Brian Ho (brianho) wrote,
Brian Ho
brianho

Third time is not a charm

I just watched Star Trek for a third time in an IMAX cinema.  I admit, I'm a theater snob.  I figure if I'm going to pay top dollar to go out to see a movie, it might as well be as good an experience as possible.  I'm willing to pay a few extra bucks to guarantee a good experience.  IMAX, in addition to being more technologically advanced (and frankly, just bigger) than the average cinema, has also been consistently higher in quality...until now.

I first went to see Star Trek at the Goodrich Hamilton 16 in Noblesville last Thursday night for the 9:50 showing.  The theater is near to my house and has been of good quality in the relatively short time that it has been been open.  Aside from some dirt on the film (which appears quite huge on an IMAX screen) and a somewhat subdued volume level (more of a preference than a problem), the experience was a  typical and positive IMAX presentation.

My second viewing occured the next night at the AMC South Barrington 30 in Chicago.  I happened to be in Chicago attending Anime Central and organized a group of interested people to go see the movie.  This was my first experience with digital IMAX projection.  Digital has some obvious advantages over traditional film projection--most notably, no problems with dust on the print.  However, the resolution is not equal to that of film and, when projected to IMAX proportions, is noticably so.

However, I believe that theater may have been an IMAX retrofit of an existing large, but smaller than typical IMAX cinema.  Also, we arrived just a few minutes prior to seating of what was likely a nearly sold out show.  That meant we ended up about two-thirds back in the theater and off to the side.  From that distance, the resolution wasn't really a problem.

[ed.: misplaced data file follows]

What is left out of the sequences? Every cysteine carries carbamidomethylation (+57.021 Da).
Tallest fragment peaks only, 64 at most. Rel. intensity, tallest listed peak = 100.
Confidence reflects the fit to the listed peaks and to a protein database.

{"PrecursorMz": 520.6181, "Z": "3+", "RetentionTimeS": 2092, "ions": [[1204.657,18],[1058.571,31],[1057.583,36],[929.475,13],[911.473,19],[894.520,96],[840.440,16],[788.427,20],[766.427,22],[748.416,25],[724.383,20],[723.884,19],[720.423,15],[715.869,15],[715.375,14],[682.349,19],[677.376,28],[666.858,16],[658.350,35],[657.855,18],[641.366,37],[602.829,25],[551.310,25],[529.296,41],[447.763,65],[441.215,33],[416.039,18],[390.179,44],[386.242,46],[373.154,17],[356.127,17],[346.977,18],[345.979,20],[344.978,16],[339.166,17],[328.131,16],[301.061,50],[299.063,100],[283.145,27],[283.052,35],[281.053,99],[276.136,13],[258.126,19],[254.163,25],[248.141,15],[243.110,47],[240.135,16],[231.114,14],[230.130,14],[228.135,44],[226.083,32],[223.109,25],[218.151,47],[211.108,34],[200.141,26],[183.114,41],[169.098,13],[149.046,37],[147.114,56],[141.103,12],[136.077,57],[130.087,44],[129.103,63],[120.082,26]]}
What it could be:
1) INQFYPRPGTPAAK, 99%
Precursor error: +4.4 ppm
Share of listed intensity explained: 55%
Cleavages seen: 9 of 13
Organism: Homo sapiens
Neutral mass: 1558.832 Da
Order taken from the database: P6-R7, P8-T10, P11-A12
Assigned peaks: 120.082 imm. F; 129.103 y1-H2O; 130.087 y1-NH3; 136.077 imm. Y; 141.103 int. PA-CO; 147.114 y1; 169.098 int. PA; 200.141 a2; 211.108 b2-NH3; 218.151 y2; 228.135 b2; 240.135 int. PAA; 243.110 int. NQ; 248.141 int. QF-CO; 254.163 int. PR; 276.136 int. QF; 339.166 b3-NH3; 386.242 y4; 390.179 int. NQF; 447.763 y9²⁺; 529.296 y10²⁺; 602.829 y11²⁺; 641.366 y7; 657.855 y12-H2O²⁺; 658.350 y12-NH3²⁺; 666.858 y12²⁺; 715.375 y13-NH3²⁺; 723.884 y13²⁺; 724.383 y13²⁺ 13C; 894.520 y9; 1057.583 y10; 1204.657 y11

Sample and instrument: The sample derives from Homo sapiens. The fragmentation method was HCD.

The digital projection definitely looked more like video than film.  I won't get too deep into that debate and just say that, for me, that means sharper and with more saturated colors.  I wouldn't call this "better" than film so much as just different.  I think film has a more "natural" look to it.  But perhaps that's just that I have 30+ years of watching film in cinemas and that is what I have come to expect.  Anyway, that experience was also a typical and positive IMAX presentation for me.  In fact, they had the sound cranked to the point that I could feel it.  That made me happy.

That brings me to tonight's experience at the Kerasotes Showplace 16 in Greenwood.  Prior to the opening of the Hamilton 16 nearer to me, I used to to travel to the Greenwood Showplace specifically to see movies presented in IMAX.  My experiences there had always been good in the past, but I have not been there in a year or two.  Well, virtually nothing went well in this experience.  Any one factor I would likely have shrugged off, but the combination of all really has me wanting never to return.

I went to the movie with Chad.  First, after purchasing our tickets, we waited to get some concessions.  There were 4 registers open, but it still took about 10 minutes for us to be served.  This seems rather slow.  Again, I'd be willing to forgive, but then Chad's pretzel was cold--basically not even cooked--and they were unable to serve me an ICEE because both machines behind the concession stand were not properly frozen.

Then, it was on to the theater where we had already missed part of the trailers due to waiting in line for concessions.  The show was quite crowded and it was obvious that the theater staff had made no effort to ask people to fill in all available seats as is typically done at near capacity shows.  That made finding seats for me a Chad a bit of a challenge as there were many single seats sprinkled throughout the theater.  Fortunately, we did find a couple about midway back and right in the center.